5. The inconsistent personnel
I said ASOS liked to use Twitter, but they don’t actually tell you who is handling your query in the way that many other companies do. It’s a silent faceless machine that is only discernible  as being multiple people through the change in language that is used. That means that each time you raise a query, you feel like you are going back to the beginning.

Lesson five: When things go wrong customers want ownership as well as a timeline. They want to know that “Dave” is in charge of sorting out your query and will be back in contact with you by 12 noon tomorrow. Getting pushed around between customer representatives or multiple team members never feels like a good experience – but especially when things are going badly.

6. The “no win-no win”
As I’ve said, things go wrong. I could give countless examples over the past year where I’ve had to raise issues with companies. How those issues are resolved really shows you how the company views customers. ASOS failed to fulfil their delivery promise to me. They damaged the goods they were delivering to me by leaving them unattended in the rain. They failed to admit that they had done either things and they didn’t answer my questions. The resolution? I could return them for a refund or a replacement if they were damaged. Wait? But that’s pretty much my right anyway as a consumer. So what’s the recompense?

Lesson six: Whether it is a psychological contract or a transaction, there is a perception of return for value that is established. When that real or psychological contract is broken, you need to offer some way of giving recompense. It doesn’t have to be financial, it could be additional service, additional support, some how going that extra mile. But when you haven’t fulfilled your side, you can expect the expectation on you to increase beyond the normal offer to a customer.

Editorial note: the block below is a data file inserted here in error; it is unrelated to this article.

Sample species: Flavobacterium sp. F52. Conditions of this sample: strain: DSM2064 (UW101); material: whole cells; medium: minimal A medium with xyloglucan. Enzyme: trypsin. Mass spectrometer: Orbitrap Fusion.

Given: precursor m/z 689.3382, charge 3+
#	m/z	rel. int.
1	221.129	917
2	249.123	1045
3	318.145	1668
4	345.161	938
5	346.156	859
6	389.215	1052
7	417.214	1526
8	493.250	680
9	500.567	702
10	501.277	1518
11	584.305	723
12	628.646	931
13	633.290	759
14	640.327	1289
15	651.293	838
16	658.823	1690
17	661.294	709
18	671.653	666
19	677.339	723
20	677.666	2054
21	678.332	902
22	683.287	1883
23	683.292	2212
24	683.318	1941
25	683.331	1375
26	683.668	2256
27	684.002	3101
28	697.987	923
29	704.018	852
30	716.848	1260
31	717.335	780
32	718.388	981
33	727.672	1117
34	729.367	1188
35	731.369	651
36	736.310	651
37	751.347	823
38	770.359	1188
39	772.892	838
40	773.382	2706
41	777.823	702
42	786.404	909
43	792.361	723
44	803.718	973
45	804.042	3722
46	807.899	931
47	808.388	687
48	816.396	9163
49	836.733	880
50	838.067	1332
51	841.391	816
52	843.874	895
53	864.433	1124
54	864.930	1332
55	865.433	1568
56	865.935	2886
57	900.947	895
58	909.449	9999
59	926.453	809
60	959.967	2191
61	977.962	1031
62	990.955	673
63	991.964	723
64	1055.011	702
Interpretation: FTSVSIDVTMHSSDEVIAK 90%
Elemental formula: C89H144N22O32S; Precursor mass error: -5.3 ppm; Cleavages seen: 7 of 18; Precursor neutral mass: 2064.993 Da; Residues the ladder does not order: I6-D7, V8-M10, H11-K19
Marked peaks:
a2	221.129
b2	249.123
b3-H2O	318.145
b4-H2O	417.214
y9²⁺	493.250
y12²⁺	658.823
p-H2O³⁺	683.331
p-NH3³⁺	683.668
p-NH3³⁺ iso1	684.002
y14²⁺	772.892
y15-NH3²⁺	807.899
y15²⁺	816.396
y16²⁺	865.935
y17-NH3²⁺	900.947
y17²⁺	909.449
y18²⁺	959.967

7. The “no names” approach
When I’m getting nowhere, I will always ask, “is there someone else that I can speak to, to help me with this?’ I get that often customer service representatives are tasked with a playbook and have to follow the rules. I understand that often they get stuck between company policies and the customer – although the best companies empower representatives to come to a conclusion. Of all the responses from ASOS, this was the most incredible one, “We are the customer care team, and you will receive the same answer on our other customer care platforms. We are sorry that you are not satisfied with the only outcome that is possible, and we look forward to hearing from you when you return from your holiday. Have a lovely time.”

Lesson seven: Whether it changes things or not, allowing the customer to raise the issue with someone else, helps diffuse a situation. And of course, if you’re comfortable about your approach and how you’ve handled a situation – you shouldn’t have any concerns. Putting up resistance and walls can lead to thinking that you’re not being taken seriously – and damages trust. If you’re not going to empower people to come to solutions, you need to have a path for escalation.

8. The inconclusive end
ASOS promised me that, “Speedy hassle-free shopping just got real easy” but that wasn’t true. It wasn’t speedy, it certainly wasn’t hassle free and whilst it was easy for me to make the purchase, everything after that point was far from so. They also promise, “occasionally something goes wrong with our service and when it does, we promise to fix it as fast as we possibly can”. That wasn’t the case. In fact to date, the situation hasn’t been fixed. I’ve had non-delivery, damaged goods, unreturned messages and slow customer service. There is no closure.

Lesson eight: If you truly believe in customer service, then the situation ends when the customer accepts that it has – not when you exhaust your process manual. There will be the odd individual who will be unreasonable and demand more than acceptable – but most people are fair and reasonable.

I ask myself, have I been that exceptional, unreasonable person? I don’t think so.At the end of the day, this isn’t about the money or time, I kept asking the questions because I was amazed at the approach that was being taken. There were numerous opportunities to grab hold of the issue and resolve it, but they were ignored.

Will I continue to shop at ASOS? Probably. I have two teenage kids that like their products – maybe this is what they rely on. Has it damaged my faith in a brand? Completely. And longer term brand reputation is always more damaging and more costly for an organisation than anything relating to “in year” financial performance.